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Awestruck in America’s West

ALBUQUERQUE, N.M. — ‘This isn’t your grandmother’s landscape show’

The Albuquerque Museum of Art and History is hosting a peddle-to-the-metal, pull-up-your-suspenders and hold-your-horses installation blandly titled “Changing Perceptions of the Western Landscape.”

As museum director Cathy Wright said during a recent visit: “This isn’t your grandmother’s landscape show.”

Those of us who didn’t grow up out here formed our ideas about the West by watching western movies, reading Zane Grey novels or, heaven forbid, the more than 100 Louis L’Amour books in print.

When Hudson River School landscape artist Thomas Moran accurately depicted the beauty and grandeur of the area that became Yellowstone National Park his critics accused him of lying and gross exaggeration.

Moran, who was not lying at all, was a member of the Hayden Geological Survey of 1871. Its efforts helped to set aside pristine areas for future generations.

We now fast forward to Erika Osborne’s wonderfully painted 4- by 8-foot “Looking for Moran” mural at the museum. Her oil on canvas awestruck view of a vast canyon is bracketed by three tour buses in the foreground. The painting is part of a new series titled “Manifest Destiny” that chronicles what we have done with Moran and his compatriots’ legacy.

Osborne pulls the stops on her impressive talent in “The Chasm of Bingham,” a gorgeously rendered open pit mine. Like Moran, Osborne is a truth teller. Unfortunately the truth has changed.

A while back I was invited to visit B.C. Nowlin’s North Valley studio, where he showed me a series of new paintings that he had been keeping under wraps. They were shockingly different from his former efforts.

Nowlin is known for his culturally ambiguous horse-and-rider scenes at dawn or sunset that are touched by surrealism. Tranquility would be an easy one-word description of his previous paintings.

Hold on to your rocker, Grandma, Nowlin is now painting train wrecks, burning tractor trailers and all sorts of other scenes of mass destruction.

The museum is showing Nowlin’s “Violet,” a very nicely rendered 5- by 7-foot landscape filled with smoking wreckage in the midst of a mountain range. Moran would have liked Nowlin’s billowing clouds and dramatic presentation but would have been appalled by his requiem for the wilderness aspect.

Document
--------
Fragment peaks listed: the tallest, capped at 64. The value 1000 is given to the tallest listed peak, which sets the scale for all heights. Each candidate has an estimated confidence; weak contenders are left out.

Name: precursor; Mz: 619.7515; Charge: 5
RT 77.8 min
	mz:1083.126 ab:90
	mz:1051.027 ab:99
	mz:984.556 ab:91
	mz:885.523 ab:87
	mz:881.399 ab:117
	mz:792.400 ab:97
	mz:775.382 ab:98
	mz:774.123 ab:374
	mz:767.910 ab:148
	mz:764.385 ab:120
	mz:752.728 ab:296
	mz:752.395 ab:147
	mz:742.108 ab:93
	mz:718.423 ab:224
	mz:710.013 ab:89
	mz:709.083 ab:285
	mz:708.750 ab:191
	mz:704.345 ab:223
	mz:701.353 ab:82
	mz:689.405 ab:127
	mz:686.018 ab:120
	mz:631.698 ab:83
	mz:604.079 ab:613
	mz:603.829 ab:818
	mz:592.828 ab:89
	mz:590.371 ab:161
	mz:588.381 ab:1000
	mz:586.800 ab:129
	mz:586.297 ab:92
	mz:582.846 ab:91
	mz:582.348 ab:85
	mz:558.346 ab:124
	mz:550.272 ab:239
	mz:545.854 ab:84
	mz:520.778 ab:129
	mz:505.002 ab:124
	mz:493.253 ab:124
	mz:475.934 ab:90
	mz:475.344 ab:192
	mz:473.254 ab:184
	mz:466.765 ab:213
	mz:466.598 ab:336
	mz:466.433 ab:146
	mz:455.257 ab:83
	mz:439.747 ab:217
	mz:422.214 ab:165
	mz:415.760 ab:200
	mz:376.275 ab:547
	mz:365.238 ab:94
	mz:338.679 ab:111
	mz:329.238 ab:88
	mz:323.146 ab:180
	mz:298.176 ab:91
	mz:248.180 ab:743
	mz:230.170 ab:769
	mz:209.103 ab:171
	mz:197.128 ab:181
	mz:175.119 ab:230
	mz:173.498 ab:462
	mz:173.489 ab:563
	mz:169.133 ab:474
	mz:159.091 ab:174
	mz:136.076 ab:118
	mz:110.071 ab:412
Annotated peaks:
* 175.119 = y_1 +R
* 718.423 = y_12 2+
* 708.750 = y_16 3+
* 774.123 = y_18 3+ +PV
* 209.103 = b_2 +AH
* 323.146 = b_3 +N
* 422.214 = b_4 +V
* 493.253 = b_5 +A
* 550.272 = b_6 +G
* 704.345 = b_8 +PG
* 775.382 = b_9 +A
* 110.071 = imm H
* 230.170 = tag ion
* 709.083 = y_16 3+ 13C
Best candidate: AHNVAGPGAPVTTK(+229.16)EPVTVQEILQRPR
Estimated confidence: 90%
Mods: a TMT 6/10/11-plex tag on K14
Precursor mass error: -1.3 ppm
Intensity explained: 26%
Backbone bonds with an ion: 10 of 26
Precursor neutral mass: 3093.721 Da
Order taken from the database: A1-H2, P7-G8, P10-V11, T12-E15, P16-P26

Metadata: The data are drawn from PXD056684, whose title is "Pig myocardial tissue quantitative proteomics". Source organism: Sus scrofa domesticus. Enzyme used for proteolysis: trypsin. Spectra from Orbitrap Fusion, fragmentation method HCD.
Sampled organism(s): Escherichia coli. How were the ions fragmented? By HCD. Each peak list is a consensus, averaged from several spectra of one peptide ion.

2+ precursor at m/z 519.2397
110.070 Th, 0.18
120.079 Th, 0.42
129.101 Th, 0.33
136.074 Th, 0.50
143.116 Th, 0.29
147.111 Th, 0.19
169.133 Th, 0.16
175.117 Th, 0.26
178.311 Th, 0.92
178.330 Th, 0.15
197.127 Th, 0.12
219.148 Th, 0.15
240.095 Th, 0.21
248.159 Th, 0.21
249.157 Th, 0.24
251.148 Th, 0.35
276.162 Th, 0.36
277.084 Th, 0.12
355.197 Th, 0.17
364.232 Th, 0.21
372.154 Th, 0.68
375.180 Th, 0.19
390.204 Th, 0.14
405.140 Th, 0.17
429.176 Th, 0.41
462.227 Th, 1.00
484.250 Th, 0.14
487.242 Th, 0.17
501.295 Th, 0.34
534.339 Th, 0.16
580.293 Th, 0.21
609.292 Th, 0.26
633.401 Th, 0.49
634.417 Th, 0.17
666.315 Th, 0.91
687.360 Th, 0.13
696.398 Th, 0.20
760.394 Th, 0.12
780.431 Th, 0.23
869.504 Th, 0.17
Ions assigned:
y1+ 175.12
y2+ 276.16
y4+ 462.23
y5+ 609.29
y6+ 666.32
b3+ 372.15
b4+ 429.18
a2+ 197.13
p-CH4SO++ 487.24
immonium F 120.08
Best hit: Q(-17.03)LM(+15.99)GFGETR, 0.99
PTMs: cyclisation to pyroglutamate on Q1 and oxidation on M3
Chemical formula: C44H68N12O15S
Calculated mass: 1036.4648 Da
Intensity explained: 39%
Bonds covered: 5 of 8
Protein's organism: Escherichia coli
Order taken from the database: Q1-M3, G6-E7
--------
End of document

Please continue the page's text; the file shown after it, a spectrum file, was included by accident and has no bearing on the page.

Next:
In this here-to-fore hidden series Nowlin has come into his own as an artist. Though he was making a living with his early work he is now making art worthy of a museum collection. What he really had under wraps was his true calling.

Wes Hempel offers “Counterthesis” to the fray. Hempel is a skillful realist who blends philosophy, mythology and contemporary social issues into beautifully painted scenes that tease the brain.

In “Counterthesis” Hempel uses a theatrical composition to depict industrial menace, the human element, religiosity and a wonderful landscape on a sunny day. Two male figures occupy the foreground. One is a minister with hands held up in prayer, the other is in a fighter’s pose with clenched fists and a sparing stance.

The minister stands on a cast concrete bunker inside of a small triangle described by barbed wire strung between two steel fence posts and a miniature church steeple. Two dead and leafless trees bracket the scene like drawn curtains.

The quiet scene is rife with portent regarding our future on the land, the war on nature triggered by western European religious philosophy and what kind of stewardship we have wrought.

There are many more extremely well-done works in the show by artists ranging from Gus Foster, Woody Gywn, Amelia Bauer, Joanne Lefrak, Patrick Nagatani, Donald Woodman, Ed Ruscha and Mary Tsiongas to Vincent Valdez.

If you feel disoriented, listen to Jack Loeffer’s beautifully assembled “Soundscape” audio tracks that are guaranteed to bring you to ground again.

Trying to review a show this dense and complex is much like trying to describe a huge lake by skipping a pebble across the surface. Viewers should plan on spending many hours over multiple visits to take in the array of offerings all over the museum. There are other shows that link to this one and viewers are invited to contrast and compare.

This collection of shows is an accomplishment worth applauding with kudos to Wright, curator Andrew Connors and their crew. By the way, I was joshing about L’Amour – I’ve read them all.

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